Ten-A-Day

“Buck a bowl!” the trader called out. “Buck a bowl! Buck a bowl!” He held up coloured plastic bowls. People stopped to examine their contents, and if pleasing, proffered a cloth bag in which to pour them. Bowls were refilled immediately. Trade was brisk.

Since the passing of the 2012 Local Food Laws, every Village in the Province, and every area in the City, had a dedicated Vegetable and Fruit Market (VFM). It operated daily and was always packed as people tried desperately to meet their ten-a-day requirement. The Authority was not severe on those who tried but didn’t make it, but was unforgiving of those who didn’t bother. The VFM operated year round. Its roof was rolled back in summer months, and in winter it provided vital cover. It also lived up to the impression created by its acronym VFM – Value For Money – with its prices being half those of the grocery store.

The market was a huge gazebo designed to optimize light and ventilation. Sunlight slipping in didn’t hit produce directly but made it glow. Customers walked around in the slanting sunshine, swinging their hemp bags in alternate bands of warmth and shade.

Shannon liked to shop daily to ensure the freshest produce possible. She may as well extract maximum benefit from her ten-a-day. “Same as usual, love?” said the flat-capped, thick spectacled guy from Jolly Good Farms. She didn’t know his name but referred to him as the Jolly Good Fellow.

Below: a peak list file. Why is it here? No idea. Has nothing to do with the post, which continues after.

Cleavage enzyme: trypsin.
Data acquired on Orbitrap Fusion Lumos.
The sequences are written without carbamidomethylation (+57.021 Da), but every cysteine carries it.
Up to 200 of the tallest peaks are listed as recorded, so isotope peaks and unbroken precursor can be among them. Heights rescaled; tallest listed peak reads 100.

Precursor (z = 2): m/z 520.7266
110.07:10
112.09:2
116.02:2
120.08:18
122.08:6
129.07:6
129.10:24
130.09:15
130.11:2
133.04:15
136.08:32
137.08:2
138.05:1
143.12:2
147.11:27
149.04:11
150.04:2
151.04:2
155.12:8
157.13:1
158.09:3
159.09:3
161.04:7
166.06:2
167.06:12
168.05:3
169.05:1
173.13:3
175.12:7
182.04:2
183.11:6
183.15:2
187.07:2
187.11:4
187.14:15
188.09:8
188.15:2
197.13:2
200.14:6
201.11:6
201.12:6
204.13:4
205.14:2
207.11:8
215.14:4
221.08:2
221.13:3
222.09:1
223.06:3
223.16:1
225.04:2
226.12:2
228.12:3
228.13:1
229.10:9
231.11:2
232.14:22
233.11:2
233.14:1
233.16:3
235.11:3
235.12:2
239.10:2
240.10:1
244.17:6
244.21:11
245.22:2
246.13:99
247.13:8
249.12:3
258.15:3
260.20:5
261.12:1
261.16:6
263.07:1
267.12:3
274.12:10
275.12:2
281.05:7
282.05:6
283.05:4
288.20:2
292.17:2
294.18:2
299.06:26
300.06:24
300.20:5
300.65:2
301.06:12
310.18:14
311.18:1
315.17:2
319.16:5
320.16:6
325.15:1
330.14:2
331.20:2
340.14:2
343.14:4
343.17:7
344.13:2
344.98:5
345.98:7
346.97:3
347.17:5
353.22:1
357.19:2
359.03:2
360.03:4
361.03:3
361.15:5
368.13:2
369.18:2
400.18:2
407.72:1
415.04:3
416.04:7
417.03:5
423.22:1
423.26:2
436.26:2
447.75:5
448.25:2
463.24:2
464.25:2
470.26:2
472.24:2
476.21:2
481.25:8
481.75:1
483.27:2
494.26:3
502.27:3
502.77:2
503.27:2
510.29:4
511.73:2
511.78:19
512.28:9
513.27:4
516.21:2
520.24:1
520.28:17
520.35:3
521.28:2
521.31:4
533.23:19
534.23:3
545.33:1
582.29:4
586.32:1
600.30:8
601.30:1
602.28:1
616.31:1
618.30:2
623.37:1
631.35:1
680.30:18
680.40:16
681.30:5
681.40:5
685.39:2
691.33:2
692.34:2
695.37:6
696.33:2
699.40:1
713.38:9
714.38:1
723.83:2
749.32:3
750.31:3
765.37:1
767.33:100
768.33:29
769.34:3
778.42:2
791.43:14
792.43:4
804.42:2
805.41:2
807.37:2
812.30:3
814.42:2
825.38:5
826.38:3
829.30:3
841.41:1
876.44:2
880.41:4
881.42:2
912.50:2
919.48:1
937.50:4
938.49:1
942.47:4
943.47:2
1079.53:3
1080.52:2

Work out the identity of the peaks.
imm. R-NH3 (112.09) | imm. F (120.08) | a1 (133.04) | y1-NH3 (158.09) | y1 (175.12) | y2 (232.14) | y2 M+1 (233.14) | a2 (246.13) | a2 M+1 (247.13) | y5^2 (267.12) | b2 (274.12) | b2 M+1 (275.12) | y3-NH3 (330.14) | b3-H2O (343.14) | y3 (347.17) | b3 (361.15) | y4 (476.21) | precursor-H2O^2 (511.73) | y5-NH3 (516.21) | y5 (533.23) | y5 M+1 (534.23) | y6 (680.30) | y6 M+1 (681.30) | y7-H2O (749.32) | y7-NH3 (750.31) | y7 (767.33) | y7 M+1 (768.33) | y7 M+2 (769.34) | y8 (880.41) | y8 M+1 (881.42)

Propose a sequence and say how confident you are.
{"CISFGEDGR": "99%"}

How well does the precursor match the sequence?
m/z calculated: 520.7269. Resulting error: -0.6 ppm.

“What’s my usual?” said Shannon, smiling. This guy was always flirting with her. She didn’t fancy him but didn’t mind. “Come on I’ll test you!”

“You’ll want one portion of red apples – preferring small ones, one portion of firm green pears, one portion plantains, two portions medium local bananas, two portions baby purple carrots, one portion sprouting broccoli, one portion German Butter potatoes, one portion Russian garlic. How did I do?”

“Pretty good,” said Shannon. “How did you know? Have you been spying on me again? I thought those bug-eyes staring through binoculars looked familiar.”

“The Authority helps us small farmers,” he said. “They know this is a challenging business. We attend special marketing classes. I chose to specialize in servicing pretty, young ladies.”

“You’re sounding a bit pervy now. I thought you were a Jolly Good Fellow. Don’t ruin the image. I may have to take my business elsewhere.”

“Oh, Miss Lululemon, please don’t do that.” Shannon wasn’t sure why but she became self-conscious. Her brand of clothing was obvious to anyone, but his comment felt intrusive. “I’ll give you an extra portion. How about some local pomegranate?”

Shannon nodded. “Ok Mr. Fellow.” As he filled up her bag, she decided to shop elsewhere in future. This guy usually had the best selection though, and her spiritual teacher, OM – short for Ozwald Melchizedek – recommended Jolly Good Farms. He said their produce held more prana. OM approved of The Authority’s ten-a-day requirement, and recommended eating five of the fruits and veggies before midday, and the other five between twelve and six. He said, “That is the way to be lean and mean. Lean because you consume food as you need it and nothing gets stored unnecessarily, and mean because you are always slightly undernourished and on edge. Lean and mean.”